Kicking the electronic addiction

If I had a dime for every time I’ve said to my kids “Can you please look up from your screen and give this the attention it deserves,” I’d be a wealthy woman. We’re all familiar with the electronic intruders that have taken over our lives. The influencers that mesmerize and hypnotize. The formidable opponents we continue to fight against. As adults, we are not innocent either.

And so as 2012 draws to a close and I contemplate goals and resolutions for the start of a fresh year, I vow to become more aware of what I am modelling. I vow to put my laptop aside and to focus less on screens and more on faces. I vow to let emails wait a little longer before responding so that I can give my children the attention I am asking from them, and to not be slave to my Blackberry.

A couple of weeks ago, in preparation for this, and as we approached time off work and school, I proposed a challenge and an opportunity to my family over Christmas and Boxing Day. I suggested that we take a two day hiatus from all personal electronic devices – laptops, iPads, iPods, cell phones and video games. Everyone agreed. I think the kids saw it as more of a challenge than an opportunity, but I didn’t mind why they agreed to it. I was just happy they did.

Since we don’t celebrate Christmas, we weren’t obliged to follow any particular tradition. So, this was precedent setting. As our start time of 7pm on Christmas Eve approached, I changed my bbm status to alert my friends that I would be turning off for a couple of days. I responded to pending emails, completed work on unfinished word documents and then pulled the plug. So as to resist my Pavlovian response to the red flashing light on my Blackberry, I purposely placed my cell phone face down on the dining room table. Then we lined our laptops and other hand held devices alongside each other on the same table – a symbol of our commitment to see this through together.

Immediately, I felt a sense of peace and calm. It felt good knowing that we would not be distracted by any electronic device for a couple of days. We enjoyed dinner together free of any interruptions and then pulled out a game we had recently been given as a gift – LOGO. The focus was on the game and each other. I felt a sense of connectedness and enjoyment at such a simple pleasure. After the game, we watched a movie on TV while sharing popcorn. When it was time for bed, the kids had their lights out much quicker than usual. The familiar glare of an electronic screen was gone. There was nothing to keep them mesmerized and cross eyed into the wee hours of the morning. We all slept well.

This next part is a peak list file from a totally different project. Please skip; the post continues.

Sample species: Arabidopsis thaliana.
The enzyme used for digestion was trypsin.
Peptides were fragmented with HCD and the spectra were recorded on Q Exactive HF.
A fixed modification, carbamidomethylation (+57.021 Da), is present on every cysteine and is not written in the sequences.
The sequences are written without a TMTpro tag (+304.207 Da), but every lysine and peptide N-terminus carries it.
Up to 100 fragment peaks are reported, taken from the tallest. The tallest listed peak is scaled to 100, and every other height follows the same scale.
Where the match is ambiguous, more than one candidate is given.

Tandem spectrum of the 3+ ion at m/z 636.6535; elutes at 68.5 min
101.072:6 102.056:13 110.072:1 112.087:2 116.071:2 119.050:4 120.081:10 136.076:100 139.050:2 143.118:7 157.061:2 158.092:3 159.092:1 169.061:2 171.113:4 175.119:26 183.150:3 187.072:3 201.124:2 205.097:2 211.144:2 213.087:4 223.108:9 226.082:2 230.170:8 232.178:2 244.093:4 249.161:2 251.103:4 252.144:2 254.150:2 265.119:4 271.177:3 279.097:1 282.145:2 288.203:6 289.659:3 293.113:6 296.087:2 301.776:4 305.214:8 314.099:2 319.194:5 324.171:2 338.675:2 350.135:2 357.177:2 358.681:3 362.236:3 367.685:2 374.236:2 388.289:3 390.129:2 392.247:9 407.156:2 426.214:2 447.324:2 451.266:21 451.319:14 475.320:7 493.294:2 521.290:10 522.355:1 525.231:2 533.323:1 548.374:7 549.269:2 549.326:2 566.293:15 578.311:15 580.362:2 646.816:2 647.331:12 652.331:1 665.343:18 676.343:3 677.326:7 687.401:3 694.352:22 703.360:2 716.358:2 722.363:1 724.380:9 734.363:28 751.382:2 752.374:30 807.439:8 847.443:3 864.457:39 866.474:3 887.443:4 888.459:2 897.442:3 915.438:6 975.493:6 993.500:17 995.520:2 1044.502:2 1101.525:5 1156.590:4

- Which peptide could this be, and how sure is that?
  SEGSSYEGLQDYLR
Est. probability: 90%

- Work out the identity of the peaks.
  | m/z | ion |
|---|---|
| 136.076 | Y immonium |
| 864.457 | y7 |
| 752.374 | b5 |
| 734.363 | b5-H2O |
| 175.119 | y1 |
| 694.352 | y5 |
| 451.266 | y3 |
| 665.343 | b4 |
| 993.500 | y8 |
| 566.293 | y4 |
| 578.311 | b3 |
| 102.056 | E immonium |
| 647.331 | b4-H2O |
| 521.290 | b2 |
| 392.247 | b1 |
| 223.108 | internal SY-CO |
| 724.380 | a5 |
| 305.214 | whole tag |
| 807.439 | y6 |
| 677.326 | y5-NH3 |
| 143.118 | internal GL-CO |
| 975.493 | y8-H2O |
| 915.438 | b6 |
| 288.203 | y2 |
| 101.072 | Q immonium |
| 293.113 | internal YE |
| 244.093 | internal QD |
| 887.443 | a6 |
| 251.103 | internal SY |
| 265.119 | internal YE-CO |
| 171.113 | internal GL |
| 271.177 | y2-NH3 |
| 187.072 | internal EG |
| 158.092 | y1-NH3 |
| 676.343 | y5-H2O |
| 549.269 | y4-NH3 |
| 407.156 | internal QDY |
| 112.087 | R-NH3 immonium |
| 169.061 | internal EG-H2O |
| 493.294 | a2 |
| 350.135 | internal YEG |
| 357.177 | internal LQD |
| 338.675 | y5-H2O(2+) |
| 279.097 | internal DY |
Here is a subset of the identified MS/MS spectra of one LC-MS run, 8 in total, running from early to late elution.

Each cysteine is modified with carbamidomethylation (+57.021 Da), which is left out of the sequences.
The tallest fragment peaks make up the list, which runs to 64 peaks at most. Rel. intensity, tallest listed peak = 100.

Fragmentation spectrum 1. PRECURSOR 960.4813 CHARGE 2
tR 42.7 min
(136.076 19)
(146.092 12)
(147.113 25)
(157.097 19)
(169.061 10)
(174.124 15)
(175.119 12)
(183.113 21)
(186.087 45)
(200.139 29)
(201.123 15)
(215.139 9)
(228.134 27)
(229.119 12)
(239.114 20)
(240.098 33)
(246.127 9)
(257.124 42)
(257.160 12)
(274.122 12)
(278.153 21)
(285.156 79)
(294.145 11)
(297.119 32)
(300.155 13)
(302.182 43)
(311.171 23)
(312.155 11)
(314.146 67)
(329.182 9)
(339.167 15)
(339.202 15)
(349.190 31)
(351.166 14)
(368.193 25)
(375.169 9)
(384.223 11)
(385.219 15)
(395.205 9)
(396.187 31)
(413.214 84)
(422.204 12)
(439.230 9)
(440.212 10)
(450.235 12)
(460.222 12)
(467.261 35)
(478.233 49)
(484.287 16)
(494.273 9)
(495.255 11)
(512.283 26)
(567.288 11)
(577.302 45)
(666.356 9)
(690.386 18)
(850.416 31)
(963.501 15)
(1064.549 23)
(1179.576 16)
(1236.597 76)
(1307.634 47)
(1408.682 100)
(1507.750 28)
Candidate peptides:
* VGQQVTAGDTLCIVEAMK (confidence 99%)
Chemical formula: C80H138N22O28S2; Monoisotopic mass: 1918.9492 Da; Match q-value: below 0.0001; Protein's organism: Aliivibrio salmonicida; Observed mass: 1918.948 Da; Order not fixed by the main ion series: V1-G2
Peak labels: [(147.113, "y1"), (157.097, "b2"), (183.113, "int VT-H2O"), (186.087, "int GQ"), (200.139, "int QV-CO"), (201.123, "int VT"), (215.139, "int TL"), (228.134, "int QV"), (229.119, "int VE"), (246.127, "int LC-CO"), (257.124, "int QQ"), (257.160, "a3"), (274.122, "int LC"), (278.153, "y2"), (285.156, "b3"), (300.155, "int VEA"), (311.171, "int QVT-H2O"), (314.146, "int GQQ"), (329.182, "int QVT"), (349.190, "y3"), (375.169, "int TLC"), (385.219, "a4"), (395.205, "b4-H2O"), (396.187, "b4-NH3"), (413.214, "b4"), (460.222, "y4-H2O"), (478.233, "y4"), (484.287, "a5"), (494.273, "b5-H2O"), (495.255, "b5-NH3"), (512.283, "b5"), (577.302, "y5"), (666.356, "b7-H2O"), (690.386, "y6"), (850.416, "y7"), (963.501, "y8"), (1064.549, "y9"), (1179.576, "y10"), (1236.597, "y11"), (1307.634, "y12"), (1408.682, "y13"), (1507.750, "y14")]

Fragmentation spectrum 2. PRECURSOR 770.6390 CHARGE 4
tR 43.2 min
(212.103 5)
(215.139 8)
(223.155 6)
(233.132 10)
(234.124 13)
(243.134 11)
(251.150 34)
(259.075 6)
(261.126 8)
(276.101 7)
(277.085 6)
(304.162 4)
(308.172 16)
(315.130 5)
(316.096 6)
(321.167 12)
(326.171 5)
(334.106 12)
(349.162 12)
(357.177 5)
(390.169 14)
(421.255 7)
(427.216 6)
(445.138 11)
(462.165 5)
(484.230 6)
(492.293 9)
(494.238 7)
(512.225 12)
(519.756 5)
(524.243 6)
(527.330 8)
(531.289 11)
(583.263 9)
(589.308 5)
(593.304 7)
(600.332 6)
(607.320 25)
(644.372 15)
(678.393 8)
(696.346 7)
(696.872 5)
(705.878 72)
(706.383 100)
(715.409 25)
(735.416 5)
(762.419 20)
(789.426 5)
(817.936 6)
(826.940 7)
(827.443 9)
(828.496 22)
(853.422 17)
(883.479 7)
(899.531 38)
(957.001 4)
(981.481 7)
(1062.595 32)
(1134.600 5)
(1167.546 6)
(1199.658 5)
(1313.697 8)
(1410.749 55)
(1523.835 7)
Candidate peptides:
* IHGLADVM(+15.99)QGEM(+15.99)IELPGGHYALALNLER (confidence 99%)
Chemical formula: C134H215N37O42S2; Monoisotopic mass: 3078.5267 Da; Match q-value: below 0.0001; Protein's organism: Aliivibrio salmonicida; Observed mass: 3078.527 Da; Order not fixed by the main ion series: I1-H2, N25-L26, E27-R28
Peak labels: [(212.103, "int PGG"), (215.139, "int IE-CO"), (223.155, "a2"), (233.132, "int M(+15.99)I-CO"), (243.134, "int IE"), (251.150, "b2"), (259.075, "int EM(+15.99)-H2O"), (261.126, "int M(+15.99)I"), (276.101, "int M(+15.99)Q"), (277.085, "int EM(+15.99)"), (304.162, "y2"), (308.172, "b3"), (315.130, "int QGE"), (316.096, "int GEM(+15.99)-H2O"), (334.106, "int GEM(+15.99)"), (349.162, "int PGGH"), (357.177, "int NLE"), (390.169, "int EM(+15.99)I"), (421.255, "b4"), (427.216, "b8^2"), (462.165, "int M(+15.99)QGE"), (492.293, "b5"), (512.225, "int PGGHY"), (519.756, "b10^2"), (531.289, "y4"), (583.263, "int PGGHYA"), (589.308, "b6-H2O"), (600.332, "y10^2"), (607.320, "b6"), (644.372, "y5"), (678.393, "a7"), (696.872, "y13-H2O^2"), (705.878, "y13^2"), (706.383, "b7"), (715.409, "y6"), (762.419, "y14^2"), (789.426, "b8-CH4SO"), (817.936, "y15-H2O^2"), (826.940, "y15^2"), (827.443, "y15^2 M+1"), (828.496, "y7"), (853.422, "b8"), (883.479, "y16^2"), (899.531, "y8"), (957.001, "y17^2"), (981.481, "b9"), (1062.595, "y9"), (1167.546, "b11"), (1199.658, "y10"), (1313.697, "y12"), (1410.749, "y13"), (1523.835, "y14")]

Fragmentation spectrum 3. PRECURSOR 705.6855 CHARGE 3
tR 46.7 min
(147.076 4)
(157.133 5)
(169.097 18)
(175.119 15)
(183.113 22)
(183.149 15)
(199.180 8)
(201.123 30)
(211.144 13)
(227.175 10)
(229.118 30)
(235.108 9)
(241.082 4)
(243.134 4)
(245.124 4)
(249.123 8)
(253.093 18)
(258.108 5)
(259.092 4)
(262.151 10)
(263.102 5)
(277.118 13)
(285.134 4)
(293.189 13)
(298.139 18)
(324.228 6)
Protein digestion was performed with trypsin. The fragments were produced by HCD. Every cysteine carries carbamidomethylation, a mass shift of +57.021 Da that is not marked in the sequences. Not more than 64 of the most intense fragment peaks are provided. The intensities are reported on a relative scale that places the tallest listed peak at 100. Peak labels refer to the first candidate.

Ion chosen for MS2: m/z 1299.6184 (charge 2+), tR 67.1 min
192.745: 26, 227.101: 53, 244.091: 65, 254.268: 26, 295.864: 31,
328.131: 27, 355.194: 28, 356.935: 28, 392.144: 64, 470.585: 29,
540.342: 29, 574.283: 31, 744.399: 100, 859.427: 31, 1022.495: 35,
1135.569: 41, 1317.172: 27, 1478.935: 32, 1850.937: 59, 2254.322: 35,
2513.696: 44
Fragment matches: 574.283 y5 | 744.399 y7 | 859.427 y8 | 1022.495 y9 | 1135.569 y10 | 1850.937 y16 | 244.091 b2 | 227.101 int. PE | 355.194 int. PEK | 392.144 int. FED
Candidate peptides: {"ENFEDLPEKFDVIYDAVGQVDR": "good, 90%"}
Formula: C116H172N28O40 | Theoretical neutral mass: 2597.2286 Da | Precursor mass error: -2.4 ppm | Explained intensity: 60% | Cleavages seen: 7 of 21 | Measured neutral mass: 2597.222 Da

Day one of remaining unplugged and we woke to the smell of waffles from the kitchen. My husband, who often enjoys starting his day with a coffee and games on his iPad, was looking for something creative to do. In his quest, he stumbled upon the waffle maker tucked away in the workshop area. The aroma of freshly make chocolate chip waffles wafted upstairs and we hurried down to enjoy them while they were still fresh and hot.

A discussion about this being an opportunity to organize neglected areas of our home arose and once again, with no electronic distractions, the kids and my husband were open to this. It was so refreshing to see everyone engaged and involved, working together as a team. At certain points during the day, I was thrilled to see family members reading a book or chatting with one another. Everyone seemed more relaxed, less frustrated. I didn’t have to nag as much to get things done. I found everyone more willing and able to hear one another rather than being disengaged or immersed in his or her own world. Later we played Catopoly – a variation of Monopoly. I won! We ate more popcorn, watched another movie on TV, talked at length as a family about the pros and cons of Chloe purchasing a television for her bedroom.

On the second night of our challenge, we found Chloe sneaking a peek on her Facebook account at a friend’s house, on his computer. Her sister was mad as hell, saying that she had broken her commitment to our family but Chloe begged forgiveness, saying that hers was a temporary moment of weakness.

Day two and the kids were getting edgy and going through withdrawal. Since Chloe was going to sleep overnight at a friend out of town, and I wanted her to be in touch when she got to her destination, we decided to end our no electronic device agreement a little earlier than planned.

Despite their eagerness (and ours) to check emails, catch up on new posts and twitter comments and to get back into the virtually real world, we agreed that for the most part, our 40 hours of not being plugged into our devices had allowed us to be more plugged into one another. It had given us time to bond, to be free of a big distraction, to be more productive and to enjoy simple pleasures together. Granted – like any addiction, this was difficult at times. We had to resist succumbing to urges and had to find ways to distract ourselves, but it was certainly worth it.

Unfortunately it didn’t take long before we were all off in our own little worlds again, communicating silently with invisible friends. Now, like a reformed smoker, I especially abhor the intruder that so easily captivates and captures us away from one another.

One of my goals for 2013 is to work with my family at overcoming the powerful pull of electronic devices and to make more time for one another. I encourage yours to embrace this opportunity too.